Monday, September 14, 2009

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Dear Brush Junkies (Part 2)

We should and need to clean our makeup tools on a regular basis. Research studies have shown that an unwashed sponge is even dirtier than the toilet, meaning that there are millions of germs on it for sponges and brushes are the perfect places for these bad guys to grow. 

Dear Brush Junkies is a two part blog post in which I talk about how to maintenance and clean your makeup tools such as brushes and sponges. I recommend that you check out part 1 first before reading this second part.

To clean makeup brushes for both synthetic and natural hair: 
  1. Wet the brush with lukewarm water and put some baby shampoo on the hair part. Do NOT use a separate conditioner afterward because the conditioner will smooth the hair so much that it will affect the brush's ability to grab onto powder products. 
  2. Do NOT rub the brush very hard. Just gently rub it back and forth following the hair's direction.
  3. Use paper towel to squeeze out excessive water.
  4. Air day or blow dry. Do NOT leave the brush under direct sunlight becasuse the uv rays will damage it. Really big/thick brushes should take at least 2 days to fully air dry. Smaller/thinner brushes should be fine just over night.

The above tutorial works with most makeup brushes; however, certain ones such as lip brushes need special attention. Do NOT let your lip brush touches water because the bristles will lose elasticity. Instead, use lip balm (NOT too waxy kind) or lotion to clean it.
  1. Dip the lip brush in a lip balm and gently brush it back and forth.
  2. Wipe off excessive lip balm with paper towel. Then dip it in lip balm again. Repeat this process until there is no more product on the brush.

Some people clean their lip brushes with olive oil, but the problem is that we have to wash it afterward with water to get rid of the oil. This is NOT good because our lip brushs' bristles should not touch water.

So far, we talked about how to deep clean our brushes. Deep Cleaning should be done at least once a month and should be more frequent depends on how often you use your makeup tools. However, it is a time consuming process, and most of us simply do not have the time to do this everyday. This is when spot cleaning comes in. Spot cleaning is mostly used by makeup artists at work when they need to clean brushes immediately between clients. I also use spot cleaning when I need to use the same brush for another color, so I don't mix the shades. Remember, spot cleaning can NOT completely clean your brushes. This is just a quick alternative when we don't have the time to wash our tools.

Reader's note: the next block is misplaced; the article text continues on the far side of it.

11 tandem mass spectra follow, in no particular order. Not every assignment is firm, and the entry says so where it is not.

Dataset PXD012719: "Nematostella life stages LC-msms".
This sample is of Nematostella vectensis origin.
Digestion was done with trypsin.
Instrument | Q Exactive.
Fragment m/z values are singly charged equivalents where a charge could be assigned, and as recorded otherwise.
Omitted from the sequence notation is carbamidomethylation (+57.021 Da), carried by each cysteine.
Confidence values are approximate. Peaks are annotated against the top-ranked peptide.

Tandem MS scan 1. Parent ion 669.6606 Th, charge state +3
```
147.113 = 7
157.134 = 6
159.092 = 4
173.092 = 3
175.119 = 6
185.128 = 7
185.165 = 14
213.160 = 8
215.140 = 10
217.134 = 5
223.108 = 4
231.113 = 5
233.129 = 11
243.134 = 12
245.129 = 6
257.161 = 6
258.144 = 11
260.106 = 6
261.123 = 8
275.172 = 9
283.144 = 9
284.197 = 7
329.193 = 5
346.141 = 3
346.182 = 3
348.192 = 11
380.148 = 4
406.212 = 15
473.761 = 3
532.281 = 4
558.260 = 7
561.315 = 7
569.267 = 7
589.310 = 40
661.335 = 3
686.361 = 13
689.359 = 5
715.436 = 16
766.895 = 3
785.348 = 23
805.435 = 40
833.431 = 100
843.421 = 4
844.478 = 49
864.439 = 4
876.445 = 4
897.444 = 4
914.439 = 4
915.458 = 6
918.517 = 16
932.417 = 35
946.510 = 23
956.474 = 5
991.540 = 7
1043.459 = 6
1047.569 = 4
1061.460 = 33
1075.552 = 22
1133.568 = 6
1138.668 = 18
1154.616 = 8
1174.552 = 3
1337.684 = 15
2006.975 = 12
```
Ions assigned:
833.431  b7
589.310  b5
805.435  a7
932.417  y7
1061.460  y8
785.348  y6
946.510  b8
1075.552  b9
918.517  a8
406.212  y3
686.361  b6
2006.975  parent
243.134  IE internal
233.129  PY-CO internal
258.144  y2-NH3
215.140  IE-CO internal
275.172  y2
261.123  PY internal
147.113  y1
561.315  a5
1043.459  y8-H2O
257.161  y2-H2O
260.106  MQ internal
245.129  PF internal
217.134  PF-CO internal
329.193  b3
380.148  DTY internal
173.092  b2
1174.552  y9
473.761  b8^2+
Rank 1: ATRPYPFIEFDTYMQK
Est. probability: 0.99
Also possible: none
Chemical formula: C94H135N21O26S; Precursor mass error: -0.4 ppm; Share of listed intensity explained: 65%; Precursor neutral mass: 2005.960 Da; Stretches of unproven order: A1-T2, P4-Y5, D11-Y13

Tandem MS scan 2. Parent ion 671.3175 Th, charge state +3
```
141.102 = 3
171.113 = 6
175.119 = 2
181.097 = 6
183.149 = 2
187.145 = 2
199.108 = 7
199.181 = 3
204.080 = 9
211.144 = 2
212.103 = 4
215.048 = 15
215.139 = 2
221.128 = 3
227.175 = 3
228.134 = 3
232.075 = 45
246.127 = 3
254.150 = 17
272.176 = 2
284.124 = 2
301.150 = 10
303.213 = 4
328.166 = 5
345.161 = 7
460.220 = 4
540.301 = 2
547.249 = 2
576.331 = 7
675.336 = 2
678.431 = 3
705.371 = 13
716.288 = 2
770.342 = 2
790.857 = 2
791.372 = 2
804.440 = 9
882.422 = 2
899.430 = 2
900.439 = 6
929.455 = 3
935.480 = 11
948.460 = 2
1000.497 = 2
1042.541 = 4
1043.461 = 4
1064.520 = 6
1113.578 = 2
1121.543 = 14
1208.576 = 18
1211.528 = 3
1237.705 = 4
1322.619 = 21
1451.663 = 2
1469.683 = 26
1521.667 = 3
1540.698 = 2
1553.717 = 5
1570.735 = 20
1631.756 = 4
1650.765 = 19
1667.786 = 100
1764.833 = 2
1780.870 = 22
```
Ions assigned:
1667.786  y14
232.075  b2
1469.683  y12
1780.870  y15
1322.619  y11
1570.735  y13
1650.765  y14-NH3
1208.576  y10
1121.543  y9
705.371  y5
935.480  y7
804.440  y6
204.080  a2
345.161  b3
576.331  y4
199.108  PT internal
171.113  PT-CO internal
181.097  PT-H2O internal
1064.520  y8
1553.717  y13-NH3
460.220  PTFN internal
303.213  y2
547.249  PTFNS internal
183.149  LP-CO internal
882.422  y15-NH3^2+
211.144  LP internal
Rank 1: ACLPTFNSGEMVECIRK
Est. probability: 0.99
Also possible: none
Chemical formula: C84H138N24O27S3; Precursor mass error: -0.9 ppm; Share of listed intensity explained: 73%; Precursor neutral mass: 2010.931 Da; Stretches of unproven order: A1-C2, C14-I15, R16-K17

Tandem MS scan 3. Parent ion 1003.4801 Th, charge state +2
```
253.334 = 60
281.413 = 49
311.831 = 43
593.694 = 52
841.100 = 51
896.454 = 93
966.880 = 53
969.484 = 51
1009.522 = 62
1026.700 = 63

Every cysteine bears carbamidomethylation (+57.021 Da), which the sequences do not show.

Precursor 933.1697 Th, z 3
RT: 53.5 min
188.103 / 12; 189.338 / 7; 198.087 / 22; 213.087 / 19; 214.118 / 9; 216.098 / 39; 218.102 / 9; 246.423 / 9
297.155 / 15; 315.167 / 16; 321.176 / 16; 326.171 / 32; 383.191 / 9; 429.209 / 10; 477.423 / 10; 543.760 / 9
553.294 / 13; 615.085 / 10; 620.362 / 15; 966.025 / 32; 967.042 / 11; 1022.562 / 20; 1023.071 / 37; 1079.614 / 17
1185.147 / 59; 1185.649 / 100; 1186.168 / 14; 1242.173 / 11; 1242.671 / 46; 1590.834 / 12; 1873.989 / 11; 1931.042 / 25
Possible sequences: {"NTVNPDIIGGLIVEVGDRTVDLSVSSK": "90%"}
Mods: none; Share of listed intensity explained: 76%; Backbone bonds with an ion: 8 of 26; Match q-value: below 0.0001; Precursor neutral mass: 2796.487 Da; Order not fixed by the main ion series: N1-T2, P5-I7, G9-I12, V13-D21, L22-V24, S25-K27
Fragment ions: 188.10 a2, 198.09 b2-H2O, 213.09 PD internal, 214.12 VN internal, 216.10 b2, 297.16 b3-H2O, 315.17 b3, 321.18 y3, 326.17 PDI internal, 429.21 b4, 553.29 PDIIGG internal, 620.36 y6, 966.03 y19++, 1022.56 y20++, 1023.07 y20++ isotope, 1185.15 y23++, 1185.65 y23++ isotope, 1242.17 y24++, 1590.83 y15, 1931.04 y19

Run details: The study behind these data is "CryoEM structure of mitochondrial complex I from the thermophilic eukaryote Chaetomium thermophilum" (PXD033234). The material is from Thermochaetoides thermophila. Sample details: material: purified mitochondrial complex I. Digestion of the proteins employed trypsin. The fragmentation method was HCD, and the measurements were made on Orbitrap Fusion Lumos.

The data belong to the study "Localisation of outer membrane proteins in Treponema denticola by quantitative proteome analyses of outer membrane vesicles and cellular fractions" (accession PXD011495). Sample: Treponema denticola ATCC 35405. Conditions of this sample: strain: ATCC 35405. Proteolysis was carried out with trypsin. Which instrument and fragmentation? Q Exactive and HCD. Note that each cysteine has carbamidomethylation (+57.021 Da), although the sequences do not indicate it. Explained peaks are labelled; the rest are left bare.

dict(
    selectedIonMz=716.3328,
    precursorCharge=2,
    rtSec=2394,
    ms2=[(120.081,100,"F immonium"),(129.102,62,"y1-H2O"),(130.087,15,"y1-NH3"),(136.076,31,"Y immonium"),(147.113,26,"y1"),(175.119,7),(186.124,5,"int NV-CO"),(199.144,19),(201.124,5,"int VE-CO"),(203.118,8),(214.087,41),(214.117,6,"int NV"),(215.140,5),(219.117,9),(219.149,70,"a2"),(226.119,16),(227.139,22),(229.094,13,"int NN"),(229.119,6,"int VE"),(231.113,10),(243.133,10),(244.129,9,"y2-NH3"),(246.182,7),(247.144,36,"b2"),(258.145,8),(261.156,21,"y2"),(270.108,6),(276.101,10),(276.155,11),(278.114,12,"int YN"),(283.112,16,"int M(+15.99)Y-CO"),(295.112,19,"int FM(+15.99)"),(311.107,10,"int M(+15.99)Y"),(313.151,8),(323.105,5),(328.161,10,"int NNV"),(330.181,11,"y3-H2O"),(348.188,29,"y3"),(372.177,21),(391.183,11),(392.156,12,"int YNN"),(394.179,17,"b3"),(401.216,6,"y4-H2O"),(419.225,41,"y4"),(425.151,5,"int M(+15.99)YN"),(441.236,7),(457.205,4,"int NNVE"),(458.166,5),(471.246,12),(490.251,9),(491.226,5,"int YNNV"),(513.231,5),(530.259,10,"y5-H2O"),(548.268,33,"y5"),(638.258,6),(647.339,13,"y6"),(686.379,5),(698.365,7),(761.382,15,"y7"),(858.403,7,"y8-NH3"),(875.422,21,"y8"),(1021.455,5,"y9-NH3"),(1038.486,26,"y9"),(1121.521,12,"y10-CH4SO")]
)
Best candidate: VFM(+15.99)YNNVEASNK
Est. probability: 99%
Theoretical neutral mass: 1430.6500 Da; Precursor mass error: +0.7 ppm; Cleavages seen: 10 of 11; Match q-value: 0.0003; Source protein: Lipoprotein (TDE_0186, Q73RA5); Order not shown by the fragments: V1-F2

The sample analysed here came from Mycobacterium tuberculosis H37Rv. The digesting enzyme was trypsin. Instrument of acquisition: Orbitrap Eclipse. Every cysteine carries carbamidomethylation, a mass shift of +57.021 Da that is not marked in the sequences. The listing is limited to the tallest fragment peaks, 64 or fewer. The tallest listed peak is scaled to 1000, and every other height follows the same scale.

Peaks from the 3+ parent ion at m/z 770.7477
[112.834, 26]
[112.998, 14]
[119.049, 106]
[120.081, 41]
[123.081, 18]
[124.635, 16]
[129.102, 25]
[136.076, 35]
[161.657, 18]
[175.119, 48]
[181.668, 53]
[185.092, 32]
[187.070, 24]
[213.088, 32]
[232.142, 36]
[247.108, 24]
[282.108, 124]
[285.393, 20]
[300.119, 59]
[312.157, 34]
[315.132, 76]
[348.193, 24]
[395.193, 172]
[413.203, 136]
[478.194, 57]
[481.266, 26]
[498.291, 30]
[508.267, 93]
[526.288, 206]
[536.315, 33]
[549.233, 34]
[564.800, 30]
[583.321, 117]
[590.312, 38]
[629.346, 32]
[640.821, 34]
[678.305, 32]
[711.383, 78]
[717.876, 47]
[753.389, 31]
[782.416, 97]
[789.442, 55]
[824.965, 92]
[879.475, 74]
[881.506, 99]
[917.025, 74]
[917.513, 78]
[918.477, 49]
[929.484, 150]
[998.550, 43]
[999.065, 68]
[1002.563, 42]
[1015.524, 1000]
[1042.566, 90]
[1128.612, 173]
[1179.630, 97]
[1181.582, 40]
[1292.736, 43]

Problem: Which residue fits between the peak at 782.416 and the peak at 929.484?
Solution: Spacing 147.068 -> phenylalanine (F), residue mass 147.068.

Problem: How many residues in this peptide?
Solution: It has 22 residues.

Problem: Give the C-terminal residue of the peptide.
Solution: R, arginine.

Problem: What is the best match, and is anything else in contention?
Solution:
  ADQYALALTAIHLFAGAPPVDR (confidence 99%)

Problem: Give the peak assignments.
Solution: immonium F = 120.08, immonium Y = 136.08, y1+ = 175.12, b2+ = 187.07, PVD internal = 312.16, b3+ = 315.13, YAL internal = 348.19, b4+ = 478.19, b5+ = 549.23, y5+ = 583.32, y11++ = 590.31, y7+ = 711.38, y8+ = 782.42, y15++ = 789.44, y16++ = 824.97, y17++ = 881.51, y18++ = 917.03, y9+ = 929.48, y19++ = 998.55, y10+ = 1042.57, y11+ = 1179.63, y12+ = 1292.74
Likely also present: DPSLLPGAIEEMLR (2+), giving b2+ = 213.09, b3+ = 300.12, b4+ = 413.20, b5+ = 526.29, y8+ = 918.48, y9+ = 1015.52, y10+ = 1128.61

There are different brush cleansers that can be used to spot clean. I use the MAC Brush Cleaner ($11). 

More about the product : This one product will clean, disinfect and condition the brush fibers so that brushes will last longer. It is convenient to use and is specifically designed to extend the life of high quality brushes. Brush Cleanser leaves your brushes smelling fresh and clean, and helps shorten their drying time. 
It is a very popular choice among makeup artists and beauty junkies; however, many are not using it correctly. A lot of people just spot clean the brush with the MAC cleanser and use it after the brush is dry. But, the MAC cleanser is NOT meant to be used as dry cleanser, meaning it needs to be rinsed afterward. An experienced makeup artist will say the same thing. And if you read the back of the MAC cleanser package, it does say "Rinse well". Alternatively, there are also brush cleansers out there that don't require this.

Everyone has a different way to clean their makeup tools. As long as we follow the general rules, we should be fine. Remember, these tools will be with you a lot longer than makeups, so please take good care of them. A well maintained brush and sponge help you create that flawless look. And always remember that moderation is the key. Over washing and under maintenance are both very damaging.

6 Responses to “Dear Brush Junkies (Part 2)”

Olive Tree Guitar Ensemble said...
September 14, 2009 at 8:01 PM

Hi, it's a very great blog.
I could tell how much efforts you've taken on it.
Keep doing!

Shanghainese Dumpling said...
September 14, 2009 at 11:10 PM

Thank you for sharing those info, they're so helpful also about MR Xiao Kai!!! :)

Angela said...
September 14, 2009 at 11:48 PM

Thank you guy for stopping by.

Shanghainese Dumpling, I guess you can read Chinese?

Shanghainese Dumpling said...
September 26, 2009 at 7:16 AM

Yeah I do :) Yeahhh!!!!

coffretgorge said...
October 19, 2009 at 11:11 PM

Oh no! i just washed my brushes with tsubaki shampoo then used the conditioner afterwards, why is that bad? i thought it was good because it made the brush hair softer. :(

Angela said...
October 28, 2009 at 2:18 AM

@coffretgorge: conditioners tend to make the bristles too soft and slippery to stick to powder. It isn't anything really bad but makeup artists tend not to do it especially if they have to use the brush a lot at one time because a really well conditioned brush doesn't grab onto powder products as much as the not so soft kind.